28s boss defence continues to dispute evidence
The 28s gang boss George ‘Geweld’ Thomas' defence has disputed his client's recent conviction.
CAPE TOWN - Alleged 28s gang boss George 'Geweld' Thomas' defence on Monday disputed his client's recent conviction and sentence saying the ruling was 'factually flawed'.
Thomas was handed seven life sentences and 175 additional years, for murder and other crimes committed in between 2006 and 2010.
Defence advocate Janos Mihalik claimed crucial state witnesses lied under oath, wrongfully implicating Thomas in several crimes.
Mihalik further charged that none of the evidence put before court could be pinned on his client.
The advocate questioned the admissibility of state witness Haywin Strydom's death note, identifying his attackers as 'Geweld's men'.
He believed this was not enough to convict and sentence his client for murder.
Mihalik further claimed state witness Ricardo Adonis, a one-time accomplice to many of the crimes, had lied under oath to implicate his client.
28S GANG BOSS & CO TO APPEAL SENTENCES
A group of gangsters will attempt to have their convictions and sentences overturned.
The men were handed hefty sentences after being found guilty for a rash of crimes ranging from murder to racketeering.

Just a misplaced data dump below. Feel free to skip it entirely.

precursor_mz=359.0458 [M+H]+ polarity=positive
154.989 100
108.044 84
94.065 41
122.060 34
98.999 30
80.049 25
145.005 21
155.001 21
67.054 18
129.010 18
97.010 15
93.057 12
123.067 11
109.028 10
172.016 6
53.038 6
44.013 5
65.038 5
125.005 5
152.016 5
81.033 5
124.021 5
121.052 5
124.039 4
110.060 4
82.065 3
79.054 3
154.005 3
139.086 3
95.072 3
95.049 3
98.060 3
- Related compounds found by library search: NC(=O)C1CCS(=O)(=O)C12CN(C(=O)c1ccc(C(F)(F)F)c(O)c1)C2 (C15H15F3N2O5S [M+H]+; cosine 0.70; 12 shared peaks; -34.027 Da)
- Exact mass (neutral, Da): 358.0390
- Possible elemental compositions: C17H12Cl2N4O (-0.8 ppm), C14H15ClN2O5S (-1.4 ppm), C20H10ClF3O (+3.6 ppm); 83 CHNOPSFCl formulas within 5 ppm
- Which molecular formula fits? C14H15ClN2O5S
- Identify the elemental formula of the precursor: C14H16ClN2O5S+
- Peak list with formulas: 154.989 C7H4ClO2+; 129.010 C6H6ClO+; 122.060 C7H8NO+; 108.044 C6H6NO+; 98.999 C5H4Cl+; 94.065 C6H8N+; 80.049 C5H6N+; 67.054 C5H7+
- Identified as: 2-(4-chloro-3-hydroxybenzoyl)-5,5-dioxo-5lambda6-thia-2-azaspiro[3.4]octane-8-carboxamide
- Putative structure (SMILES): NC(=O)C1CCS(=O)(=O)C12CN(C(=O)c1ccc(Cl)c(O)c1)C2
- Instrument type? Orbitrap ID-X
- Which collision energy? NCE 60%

Thomas and six others are already serving life sentences in prisons across the country.
The rest are serving terms ranging from between 12 and 25 years.
Judge Chantel Fortuin handed down heavy sentences in the marathon gang trial against the 17 convicted gangsters.
She found they had acted willingly and deliberately in service of the 28s numbers gang.
Fifteen of the 17 convicts now want to contest their fate.
The defence claims Fortuin made fundamental errors in her verdict and sentencing.
The state will oppose the appeals and also challenge some of the sentences handed down earlier this month.
The court heard last month that Thomas orchestrated several crimes in a bid to rule the streets of Bishop Lavis from behind bars.
The National Prosecuting Authority (NPA) said the case Thomas and his co-accused has been the Western Cape's most complex gang trial.
The men were tried under the Prevention of Organised Crime Act.
The NPA said the successful conviction is a turning point in the fight against gangsterism in Cape Town.